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Kwara: Govt, fish farmers seek truce over water crisis

The Kwara State government and catfish farmers in the state are trying to reach a common ground over the recent water crisis that threatened the…

The Kwara State government and catfish farmers in the state are trying to reach a common ground over the recent water crisis that threatened the industry in the state.

The government had raised the alarm over the activities of catfish farmers at the Asa Dam, warning that it may truncate water supply to citizens.

According to the former commissioner for water resources then, Wahab Femi Agbaje, the Asa Dam reservoir was not meant for fishing activities but solely for raw water impoundment.

Daily Trust on Sunday reports that at the core of the disagreement between the government and the catfish farmers is the issue of the discharge of the effluent into the river among other complaints.

Agbaje further explained that the damage being done to the water infrastructure through the activities of fish farmers may soon truncate water supply to most parts of Ilorin metropolis if not curbed.

“Fishing activities and discharge of the effluent have been the order of the day over the past years. The effluent discharge has now reached a situation where our treatment plant cannot cope with it anymore. This requires a drastic measure to save the populace of Ilorin metropolis and surrounding settlements from erratic supply of water,” the commissioner had said.

The government’s position sparked serious concern among the fish farmers who warned of the potential damage such a decision could cause to the blooming catfish industry and provision of employment to many residents including its value chain.

However, more than two years down the line, the government and concerned fish farmers are yet to concretize discussion despite the decision to set up a committee to look into the matter with a view to reaching a truce.

It was gathered that the committee had come up with some recommendations to be followed with a government white paper.

Speaking on the issue, a fish farmer who does not want his name in print, told our correspondent that the government listed some measures to be observed towards the achievement of a truce on the matter.

According to him, “Then, we were directed to implement some measures like stopping the direct discharge of effluent into the river by first collecting it in a kind of tank that will act like a bio-filter first.

“But the period coincided with the time of election and we have politicians and traditional title holders among us. So, it later died down. It was later agreed that we should be levied an agreed amount because quitting us from the river bank entirely will lead to another problem completely.

“The government’s complaint had been that the amount expended in the filtering of the water has increased significantly because of our activities, so why not allow us to be paying a kind of levy. It was after that suggestion that we were registered and each fish farmer was charged around N10,000 per annum depending on the capacity. Some were even higher from the over 300 fish farmers,” he said.

On his part, the state vice chairman of the Association of Fish Farmers, Mr Tayo Olasupo, when contacted said he was “not aware of the government’s relocation plan, adding that nobody was asked to leave.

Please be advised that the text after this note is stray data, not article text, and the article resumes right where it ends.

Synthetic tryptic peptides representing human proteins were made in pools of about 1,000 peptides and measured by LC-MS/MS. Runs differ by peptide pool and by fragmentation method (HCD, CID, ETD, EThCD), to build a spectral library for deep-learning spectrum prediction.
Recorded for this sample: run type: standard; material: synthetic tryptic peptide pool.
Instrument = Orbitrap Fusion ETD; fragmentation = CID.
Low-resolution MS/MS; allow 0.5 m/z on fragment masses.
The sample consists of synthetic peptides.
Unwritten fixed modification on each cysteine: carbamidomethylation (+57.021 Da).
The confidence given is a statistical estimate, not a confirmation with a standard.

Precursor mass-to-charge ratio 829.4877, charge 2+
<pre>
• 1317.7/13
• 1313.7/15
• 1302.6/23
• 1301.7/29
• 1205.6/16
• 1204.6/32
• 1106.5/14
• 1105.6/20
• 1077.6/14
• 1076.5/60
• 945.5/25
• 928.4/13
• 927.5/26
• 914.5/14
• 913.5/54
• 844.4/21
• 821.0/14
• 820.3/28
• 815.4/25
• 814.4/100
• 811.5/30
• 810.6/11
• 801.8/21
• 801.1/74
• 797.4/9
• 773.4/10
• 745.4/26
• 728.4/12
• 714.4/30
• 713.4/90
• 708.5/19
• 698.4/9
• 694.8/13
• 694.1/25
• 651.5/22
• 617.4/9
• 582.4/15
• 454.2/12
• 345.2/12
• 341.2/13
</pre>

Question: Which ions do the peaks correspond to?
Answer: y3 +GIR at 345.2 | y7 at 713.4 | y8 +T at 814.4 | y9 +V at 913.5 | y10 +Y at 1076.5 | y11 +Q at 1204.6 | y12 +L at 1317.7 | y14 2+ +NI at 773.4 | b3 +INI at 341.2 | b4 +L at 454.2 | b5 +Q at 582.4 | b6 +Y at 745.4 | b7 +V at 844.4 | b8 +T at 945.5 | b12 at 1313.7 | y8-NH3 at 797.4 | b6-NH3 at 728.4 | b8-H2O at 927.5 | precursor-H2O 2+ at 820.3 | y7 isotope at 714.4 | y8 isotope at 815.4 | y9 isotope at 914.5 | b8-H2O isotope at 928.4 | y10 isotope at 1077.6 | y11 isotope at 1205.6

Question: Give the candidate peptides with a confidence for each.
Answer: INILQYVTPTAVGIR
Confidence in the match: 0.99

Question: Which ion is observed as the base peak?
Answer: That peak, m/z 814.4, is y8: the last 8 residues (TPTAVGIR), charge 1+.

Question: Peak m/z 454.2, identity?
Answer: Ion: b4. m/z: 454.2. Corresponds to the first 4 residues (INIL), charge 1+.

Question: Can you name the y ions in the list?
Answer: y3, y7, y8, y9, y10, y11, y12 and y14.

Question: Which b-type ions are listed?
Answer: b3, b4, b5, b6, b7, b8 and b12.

“What I am aware of is that there were some complaints at the water corporation and misunderstanding on how the fish farming is being executed along that corridor. However, there are so many people involved in what happens around Asa Dam river and fish farmers are just one of them.

“It was an observation raised and they were looking for a solution. After that, a committee was set up that sat just before the (last general) elections I think and the matter was resolved. But the white paper is not out yet.

“There was a truce for certain things to be put in place to reduce whatever materials that might have led to them raising complaints about pollution and the recommendation is already ongoing with all of them which include things that the fish farmers, the estate people and government are supposed to do on the matter.”

An official of the state water corporation who wants to be anonymous told Daily Trust on Sunday that “The issue has since died down after the lack of action from the government. What was reached then was that the farmers should look for means to be treating the effluent before discharging it into the lake. There was also a proposal that was submitted by one of the companies that showed interest in recycling the water.”

The commissioner for Water Resources, Yunusa Lade, denied that the matter had died down, adding that the government wants to arrive at a win-win situation for all the parties.

“We are still on it because a committee was set up last year to deliberate on that to arrive at a win-win situation. You know the fish farmers are actually adding value to the economy although they are impacting the water.

“After the committee’s assignment, they will come up with a recommendation one of which is that the ministry will clear the water hyacinths that are there now and engaged interested companies to make use of the hyacinth as manure for production so that it won’t be a waste. Also, we want to have a proper channelization for the farmers whereby water that is coming out from their pond will no longer go straight into the river but there will be an exit point that will collect the effluent while the water will go back into the river. It’s actually the effluent from the fish that is causing the hyacinth.

But asked how long the parties will sit on the table to cross the i’s and dot the t’s to finalise the discussion on the structurization and standardisation of the catfish industry in the state regarded as one of the biggest in the country, Lade said “Very soon”.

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